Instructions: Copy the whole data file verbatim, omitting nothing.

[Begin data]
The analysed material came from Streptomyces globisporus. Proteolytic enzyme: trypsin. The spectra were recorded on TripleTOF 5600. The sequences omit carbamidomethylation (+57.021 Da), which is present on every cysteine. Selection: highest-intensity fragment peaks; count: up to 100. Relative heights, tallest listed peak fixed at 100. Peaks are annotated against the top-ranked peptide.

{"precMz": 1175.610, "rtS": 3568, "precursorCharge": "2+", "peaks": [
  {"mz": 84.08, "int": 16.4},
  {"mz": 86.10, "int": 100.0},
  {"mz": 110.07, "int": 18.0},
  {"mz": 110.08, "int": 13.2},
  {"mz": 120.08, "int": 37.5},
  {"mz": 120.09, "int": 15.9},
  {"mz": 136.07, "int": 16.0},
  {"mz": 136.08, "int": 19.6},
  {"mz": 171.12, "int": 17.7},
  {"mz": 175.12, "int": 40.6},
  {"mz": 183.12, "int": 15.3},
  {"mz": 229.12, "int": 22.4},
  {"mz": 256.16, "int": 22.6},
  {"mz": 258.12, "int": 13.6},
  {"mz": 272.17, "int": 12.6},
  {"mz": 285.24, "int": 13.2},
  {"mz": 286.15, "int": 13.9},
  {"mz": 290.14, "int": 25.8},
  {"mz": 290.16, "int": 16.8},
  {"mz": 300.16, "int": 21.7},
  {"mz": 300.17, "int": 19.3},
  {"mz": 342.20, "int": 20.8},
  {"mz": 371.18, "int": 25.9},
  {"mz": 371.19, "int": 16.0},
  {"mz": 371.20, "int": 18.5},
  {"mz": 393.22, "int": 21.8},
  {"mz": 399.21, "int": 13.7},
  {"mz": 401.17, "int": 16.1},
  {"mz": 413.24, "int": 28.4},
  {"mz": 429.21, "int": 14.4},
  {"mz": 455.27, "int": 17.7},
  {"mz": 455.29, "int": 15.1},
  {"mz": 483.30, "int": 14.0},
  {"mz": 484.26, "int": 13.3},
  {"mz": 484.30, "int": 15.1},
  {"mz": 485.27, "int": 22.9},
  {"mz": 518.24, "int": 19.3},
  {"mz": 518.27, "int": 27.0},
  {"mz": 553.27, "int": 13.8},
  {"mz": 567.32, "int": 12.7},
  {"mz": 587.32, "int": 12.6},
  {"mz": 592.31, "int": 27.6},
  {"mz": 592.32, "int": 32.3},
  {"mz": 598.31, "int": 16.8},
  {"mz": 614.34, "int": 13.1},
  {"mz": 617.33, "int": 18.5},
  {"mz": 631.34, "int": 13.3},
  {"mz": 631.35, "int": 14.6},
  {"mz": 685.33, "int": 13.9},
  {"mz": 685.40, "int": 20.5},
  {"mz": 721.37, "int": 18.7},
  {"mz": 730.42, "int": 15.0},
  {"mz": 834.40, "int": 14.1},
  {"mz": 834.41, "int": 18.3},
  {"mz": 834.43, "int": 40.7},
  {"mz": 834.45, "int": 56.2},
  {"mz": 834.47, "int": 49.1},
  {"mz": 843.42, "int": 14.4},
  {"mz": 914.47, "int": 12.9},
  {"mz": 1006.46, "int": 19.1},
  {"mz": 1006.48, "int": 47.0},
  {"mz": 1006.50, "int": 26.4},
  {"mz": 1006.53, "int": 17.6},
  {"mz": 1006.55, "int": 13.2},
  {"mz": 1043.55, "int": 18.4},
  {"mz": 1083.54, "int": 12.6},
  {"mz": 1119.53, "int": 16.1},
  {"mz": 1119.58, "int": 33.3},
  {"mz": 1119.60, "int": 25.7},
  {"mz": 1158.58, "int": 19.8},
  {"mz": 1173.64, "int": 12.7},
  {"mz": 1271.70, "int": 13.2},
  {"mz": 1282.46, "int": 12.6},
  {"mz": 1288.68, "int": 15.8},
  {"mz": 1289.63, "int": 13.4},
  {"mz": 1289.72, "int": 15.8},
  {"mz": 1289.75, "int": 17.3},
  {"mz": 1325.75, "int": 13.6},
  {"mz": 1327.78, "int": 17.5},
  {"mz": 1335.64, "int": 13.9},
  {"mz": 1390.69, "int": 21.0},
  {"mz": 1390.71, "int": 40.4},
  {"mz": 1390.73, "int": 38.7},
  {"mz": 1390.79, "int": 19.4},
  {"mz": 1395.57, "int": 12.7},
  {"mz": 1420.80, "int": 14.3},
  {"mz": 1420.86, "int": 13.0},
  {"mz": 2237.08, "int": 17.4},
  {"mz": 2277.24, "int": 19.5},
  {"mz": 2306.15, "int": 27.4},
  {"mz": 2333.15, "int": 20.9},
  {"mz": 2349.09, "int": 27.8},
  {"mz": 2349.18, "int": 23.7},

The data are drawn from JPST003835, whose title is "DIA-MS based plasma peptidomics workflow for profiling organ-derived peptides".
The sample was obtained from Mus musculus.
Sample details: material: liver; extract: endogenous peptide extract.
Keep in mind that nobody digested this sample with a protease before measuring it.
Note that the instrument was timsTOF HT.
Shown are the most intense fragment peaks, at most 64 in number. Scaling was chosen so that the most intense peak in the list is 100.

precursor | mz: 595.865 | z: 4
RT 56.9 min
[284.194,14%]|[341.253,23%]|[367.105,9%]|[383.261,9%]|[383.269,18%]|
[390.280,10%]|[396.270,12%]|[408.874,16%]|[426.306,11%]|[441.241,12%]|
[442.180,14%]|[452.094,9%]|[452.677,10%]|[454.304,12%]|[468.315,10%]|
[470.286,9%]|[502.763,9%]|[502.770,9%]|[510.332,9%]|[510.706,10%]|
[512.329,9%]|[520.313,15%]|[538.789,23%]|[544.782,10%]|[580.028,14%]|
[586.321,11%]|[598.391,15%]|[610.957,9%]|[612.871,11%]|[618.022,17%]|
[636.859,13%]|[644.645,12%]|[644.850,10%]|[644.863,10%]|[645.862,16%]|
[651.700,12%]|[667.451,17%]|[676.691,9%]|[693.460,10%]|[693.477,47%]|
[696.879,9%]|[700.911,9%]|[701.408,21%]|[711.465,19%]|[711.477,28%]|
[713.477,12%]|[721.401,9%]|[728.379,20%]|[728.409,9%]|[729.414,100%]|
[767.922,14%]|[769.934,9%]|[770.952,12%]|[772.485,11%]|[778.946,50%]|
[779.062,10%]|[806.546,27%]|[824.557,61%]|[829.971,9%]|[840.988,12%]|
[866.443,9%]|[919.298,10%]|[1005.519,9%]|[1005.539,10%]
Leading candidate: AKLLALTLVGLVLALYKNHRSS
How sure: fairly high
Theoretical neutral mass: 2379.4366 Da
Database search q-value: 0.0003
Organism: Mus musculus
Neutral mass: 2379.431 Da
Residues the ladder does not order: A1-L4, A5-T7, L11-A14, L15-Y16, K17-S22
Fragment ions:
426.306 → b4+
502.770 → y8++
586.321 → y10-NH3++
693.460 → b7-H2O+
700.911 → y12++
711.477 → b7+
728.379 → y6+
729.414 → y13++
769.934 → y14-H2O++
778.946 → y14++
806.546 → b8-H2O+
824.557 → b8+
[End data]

The analysed material came from Streptomyces globisporus. Proteolytic enzyme: trypsin. The spectra were recorded on TripleTOF 5600. The sequences omit carbamidomethylation (+57.021 Da), which is present on every cysteine. Selection: highest-intensity fragment peaks; count: up to 100. Relative heights, tallest listed peak fixed at 100. Peaks are annotated against the top-ranked peptide.

{"precMz": 1175.610, "rtS": 3568, "precursorCharge": "2+", "peaks": [
  {"mz": 84.08, "int": 16.4},
  {"mz": 86.10, "int": 100.0},
  {"mz": 110.07, "int": 18.0},
  {"mz": 110.08, "int": 13.2},
  {"mz": 120.08, "int": 37.5},
  {"mz": 120.09, "int": 15.9},
  {"mz": 136.07, "int": 16.0},
  {"mz": 136.08, "int": 19.6},
  {"mz": 171.12, "int": 17.7},
  {"mz": 175.12, "int": 40.6},
  {"mz": 183.12, "int": 15.3},
  {"mz": 229.12, "int": 22.4},
  {"mz": 256.16, "int": 22.6},
  {"mz": 258.12, "int": 13.6},
  {"mz": 272.17, "int": 12.6},
  {"mz": 285.24, "int": 13.2},
  {"mz": 286.15, "int": 13.9},
  {"mz": 290.14, "int": 25.8},
  {"mz": 290.16, "int": 16.8},
  {"mz": 300.16, "int": 21.7},
  {"mz": 300.17, "int": 19.3},
  {"mz": 342.20, "int": 20.8},
  {"mz": 371.18, "int": 25.9},
  {"mz": 371.19, "int": 16.0},
  {"mz": 371.20, "int": 18.5},
  {"mz": 393.22, "int": 21.8},
  {"mz": 399.21, "int": 13.7},
  {"mz": 401.17, "int": 16.1},
  {"mz": 413.24, "int": 28.4},
  {"mz": 429.21, "int": 14.4},
  {"mz": 455.27, "int": 17.7},
  {"mz": 455.29, "int": 15.1},
  {"mz": 483.30, "int": 14.0},
  {"mz": 484.26, "int": 13.3},
  {"mz": 484.30, "int": 15.1},
  {"mz": 485.27, "int": 22.9},
  {"mz": 518.24, "int": 19.3},
  {"mz": 518.27, "int": 27.0},
  {"mz": 553.27, "int": 13.8},
  {"mz": 567.32, "int": 12.7},
  {"mz": 587.32, "int": 12.6},
  {"mz": 592.31, "int": 27.6},
  {"mz": 592.32, "int": 32.3},
  {"mz": 598.31, "int": 16.8},
  {"mz": 614.34, "int": 13.1},
  {"mz": 617.33, "int": 18.5},
  {"mz": 631.34, "int": 13.3},
  {"mz": 631.35, "int": 14.6},
  {"mz": 685.33, "int": 13.9},
  {"mz": 685.40, "int": 20.5},
  {"mz": 721.37, "int": 18.7},
  {"mz": 730.42, "int": 15.0},
  {"mz": 834.40, "int": 14.1},
  {"mz": 834.41, "int": 18.3},
  {"mz": 834.43, "int": 40.7},
  {"mz": 834.45, "int": 56.2},
  {"mz": 834.47, "int": 49.1},
  {"mz": 843.42, "int": 14.4},
  {"mz": 914.47, "int": 12.9},
  {"mz": 1006.46, "int": 19.1},
  {"mz": 1006.48, "int": 47.0},
  {"mz": 1006.50, "int": 26.4},
  {"mz": 1006.53, "int": 17.6},
  {"mz": 1006.55, "int": 13.2},
  {"mz": 1043.55, "int": 18.4},
  {"mz": 1083.54, "int": 12.6},
  {"mz": 1119.53, "int": 16.1},
  {"mz": 1119.58, "int": 33.3},
  {"mz": 1119.60, "int": 25.7},
  {"mz": 1158.58, "int": 19.8},
  {"mz": 1173.64, "int": 12.7},
  {"mz": 1271.70, "int": 13.2},
  {"mz": 1282.46, "int": 12.6},
  {"mz": 1288.68, "int": 15.8},
  {"mz": 1289.63, "int": 13.4},
  {"mz": 1289.72, "int": 15.8},
  {"mz": 1289.75, "int": 17.3},
  {"mz": 1325.75, "int": 13.6},
  {"mz": 1327.78, "int": 17.5},
  {"mz": 1335.64, "int": 13.9},
  {"mz": 1390.69, "int": 21.0},
  {"mz": 1390.71, "int": 40.4},
  {"mz": 1390.73, "int": 38.7},
  {"mz": 1390.79, "int": 19.4},
  {"mz": 1395.57, "int": 12.7},
  {"mz": 1420.80, "int": 14.3},
  {"mz": 1420.86, "int": 13.0},
  {"mz": 2237.08, "int": 17.4},
  {"mz": 2277.24, "int": 19.5},
  {"mz": 2306.15, "int": 27.4},
  {"mz": 2333.15, "int": 20.9},
  {"mz": 2349.09, "int": 27.8},
  {"mz": 2349.18, "int": 23.7},

The data are drawn from JPST003835, whose title is "DIA-MS based plasma peptidomics workflow for profiling organ-derived peptides".
The sample was obtained from Mus musculus.
Sample details: material: liver; extract: endogenous peptide extract.
Keep in mind that nobody digested this sample with a protease before measuring it.
Note that the instrument was timsTOF HT.
Shown are the most intense fragment peaks, at most 64 in number. Scaling was chosen so that the most intense peak in the list is 100.

precursor | mz: 595.865 | z: 4
RT 56.9 min
[284.194,14%]|[341.253,23%]|[367.105,9%]|[383.261,9%]|[383.269,18%]|
[390.280,10%]|[396.270,12%]|[408.874,16%]|[426.306,11%]|[441.241,12%]|
[442.180,14%]|[452.094,9%]|[452.677,10%]|[454.304,12%]|[468.315,10%]|
[470.286,9%]|[502.763,9%]|[502.770,9%]|[510.332,9%]|[510.706,10%]|
[512.329,9%]|[520.313,15%]|[538.789,23%]|[544.782,10%]|[580.028,14%]|
[586.321,11%]|[598.391,15%]|[610.957,9%]|[612.871,11%]|[618.022,17%]|
[636.859,13%]|[644.645,12%]|[644.850,10%]|[644.863,10%]|[645.862,16%]|
[651.700,12%]|[667.451,17%]|[676.691,9%]|[693.460,10%]|[693.477,47%]|
[696.879,9%]|[700.911,9%]|[701.408,21%]|[711.465,19%]|[711.477,28%]|
[713.477,12%]|[721.401,9%]|[728.379,20%]|[728.409,9%]|[729.414,100%]|
[767.922,14%]|[769.934,9%]|[770.952,12%]|[772.485,11%]|[778.946,50%]|
[779.062,10%]|[806.546,27%]|[824.557,61%]|[829.971,9%]|[840.988,12%]|
[866.443,9%]|[919.298,10%]|[1005.519,9%]|[1005.539,10%]
Leading candidate: AKLLALTLVGLVLALYKNHRSS
How sure: fairly high
Theoretical neutral mass: 2379.4366 Da
Database search q-value: 0.0003
Organism: Mus musculus
Neutral mass: 2379.431 Da
Residues the ladder does not order: A1-L4, A5-T7, L11-A14, L15-Y16, K17-S22
Fragment ions:
426.306 → b4+
502.770 → y8++
586.321 → y10-NH3++
693.460 → b7-H2O+
700.911 → y12++
711.477 → b7+
728.379 → y6+
729.414 → y13++
769.934 → y14-H2O++
778.946 → y14++
806.546 → b8-H2O+
824.557 → b8+